‘If you think of it the arts, and I don’t say this exclusively, the arts, I think it’s also true of science and of maths, but I say about the arts particularly because they are the victims of this mentality currently – particularly. The arts especially address the idea of aesthetic experience.
And aesthetic experience is one in which your senses are operating at their peak, when you’re present in the current moment, when you’re resonating with the excitement of this thing that you’re experiencing, when you’re fully alive. An anaesthetic is when you shut your senses off and deaden yourself to what’s happening. And a lot of these drugs are that. We’re getting our children through education by anaesthetising them. And I think we should be doing the exact opposite. We shouldn’t be putting them asleep we should be waking them up to what they have inside of themselves.
But the model we have is this. I believe we have a system of education that is modelled on the interests of industrialism and in the image of it. I’ll give you a couple of examples.
Schools are still pretty much organised on factory lines; ringing bells, separate facilities, specialised into separate subjects. We still educate children by batches; we put them through the system by age group – why do we do that? Why is there this assumption that the most important thing kids have in common is how old they are? It’s like the most important thing about them is their date of manufacture. Well I know kids who are much better than other kids at the same age in different disciplines, or at different times of the day, or better in smaller groups than in large groups, or sometimes they want to be on their own. If you’re interested in the model of learning you don’t start from this production line mentality.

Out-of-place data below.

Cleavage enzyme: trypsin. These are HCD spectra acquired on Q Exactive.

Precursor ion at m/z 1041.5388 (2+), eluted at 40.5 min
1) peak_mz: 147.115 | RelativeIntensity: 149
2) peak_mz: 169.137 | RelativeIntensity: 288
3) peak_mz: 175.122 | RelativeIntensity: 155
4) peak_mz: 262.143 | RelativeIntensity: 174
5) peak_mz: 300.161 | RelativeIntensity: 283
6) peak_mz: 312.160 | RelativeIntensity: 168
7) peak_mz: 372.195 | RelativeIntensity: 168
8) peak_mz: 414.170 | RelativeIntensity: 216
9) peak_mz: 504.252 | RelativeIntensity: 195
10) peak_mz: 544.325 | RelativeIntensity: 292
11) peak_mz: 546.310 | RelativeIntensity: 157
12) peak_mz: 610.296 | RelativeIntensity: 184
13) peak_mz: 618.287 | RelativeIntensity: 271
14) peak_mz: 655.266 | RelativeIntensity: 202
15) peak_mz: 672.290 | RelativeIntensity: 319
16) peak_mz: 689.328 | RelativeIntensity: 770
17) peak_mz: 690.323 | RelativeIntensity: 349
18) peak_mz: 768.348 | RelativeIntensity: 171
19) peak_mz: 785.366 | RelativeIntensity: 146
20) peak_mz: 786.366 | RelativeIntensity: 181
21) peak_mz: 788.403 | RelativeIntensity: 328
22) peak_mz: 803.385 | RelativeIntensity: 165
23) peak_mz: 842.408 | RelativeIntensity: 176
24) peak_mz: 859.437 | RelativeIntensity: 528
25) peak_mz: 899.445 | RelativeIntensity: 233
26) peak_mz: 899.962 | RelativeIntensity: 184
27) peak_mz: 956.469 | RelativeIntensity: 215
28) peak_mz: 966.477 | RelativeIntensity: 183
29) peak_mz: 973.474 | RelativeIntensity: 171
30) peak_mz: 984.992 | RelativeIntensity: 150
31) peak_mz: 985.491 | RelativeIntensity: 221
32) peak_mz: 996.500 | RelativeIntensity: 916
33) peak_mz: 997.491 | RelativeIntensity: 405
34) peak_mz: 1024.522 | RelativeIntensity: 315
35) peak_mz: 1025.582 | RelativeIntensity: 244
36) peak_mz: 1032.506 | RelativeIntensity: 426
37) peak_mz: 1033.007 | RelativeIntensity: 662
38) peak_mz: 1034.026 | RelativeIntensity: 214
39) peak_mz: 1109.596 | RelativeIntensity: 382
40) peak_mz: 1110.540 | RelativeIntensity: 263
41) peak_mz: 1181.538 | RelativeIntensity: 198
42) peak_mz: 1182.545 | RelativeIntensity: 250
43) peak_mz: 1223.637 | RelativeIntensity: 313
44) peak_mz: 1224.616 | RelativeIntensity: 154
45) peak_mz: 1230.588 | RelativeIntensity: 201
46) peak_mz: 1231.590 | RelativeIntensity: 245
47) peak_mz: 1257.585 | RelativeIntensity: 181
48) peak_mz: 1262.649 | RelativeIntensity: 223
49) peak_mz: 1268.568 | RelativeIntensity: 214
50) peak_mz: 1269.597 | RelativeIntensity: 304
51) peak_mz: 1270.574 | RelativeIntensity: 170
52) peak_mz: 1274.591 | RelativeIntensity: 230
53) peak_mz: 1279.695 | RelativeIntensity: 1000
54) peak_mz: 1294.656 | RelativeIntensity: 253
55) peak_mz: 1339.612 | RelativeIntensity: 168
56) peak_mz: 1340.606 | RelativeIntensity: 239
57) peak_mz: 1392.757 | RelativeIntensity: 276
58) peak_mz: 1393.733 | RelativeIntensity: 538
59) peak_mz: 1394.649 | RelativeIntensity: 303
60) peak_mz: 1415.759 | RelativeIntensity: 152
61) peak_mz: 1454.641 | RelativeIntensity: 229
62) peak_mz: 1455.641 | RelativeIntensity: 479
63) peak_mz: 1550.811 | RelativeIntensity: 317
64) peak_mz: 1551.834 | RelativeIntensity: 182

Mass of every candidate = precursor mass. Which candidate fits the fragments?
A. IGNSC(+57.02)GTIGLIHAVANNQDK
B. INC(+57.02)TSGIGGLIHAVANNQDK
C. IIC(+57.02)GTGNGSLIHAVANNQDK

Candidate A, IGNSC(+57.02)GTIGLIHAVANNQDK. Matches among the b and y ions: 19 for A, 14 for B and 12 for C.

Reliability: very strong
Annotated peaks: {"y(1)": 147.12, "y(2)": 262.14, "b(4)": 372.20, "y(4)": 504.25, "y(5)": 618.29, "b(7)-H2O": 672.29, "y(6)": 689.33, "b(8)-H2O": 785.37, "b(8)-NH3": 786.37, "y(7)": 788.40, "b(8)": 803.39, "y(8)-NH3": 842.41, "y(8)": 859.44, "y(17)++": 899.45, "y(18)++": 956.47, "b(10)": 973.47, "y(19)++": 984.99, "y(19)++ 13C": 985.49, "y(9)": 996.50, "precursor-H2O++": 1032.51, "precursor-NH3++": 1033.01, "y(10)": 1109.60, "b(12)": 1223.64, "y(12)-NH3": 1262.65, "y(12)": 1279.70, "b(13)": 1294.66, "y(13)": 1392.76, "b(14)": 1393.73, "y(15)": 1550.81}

It’s essentially about conformity and increasingly it’s about that if you look at the growth of standardised testing and standardised curricula and it’s about standardisation. I believe we’ve got to go in the exact opposite direction. That’s what I mean about changing the paradigm.’
– Robinson, K. (2008, June 16) Ken Robinson: Changing Education Paradigms. Retrieved from Ted.com
Robinson could well have been echoing the sentiments of A. S. Neill, Headmaster of the Summerhill school in Leicester, England (for over 50 years), as he expressed them in his book, “SUMMERHILL: A Radical Approach to Child Rearing,” upon whose principals, I raised my son. Neill suggested we were creating happy little drones, dreary sitters at desks and assembly lines. He indicated he would rather see a happy street sweeper than a miserable corporate executive.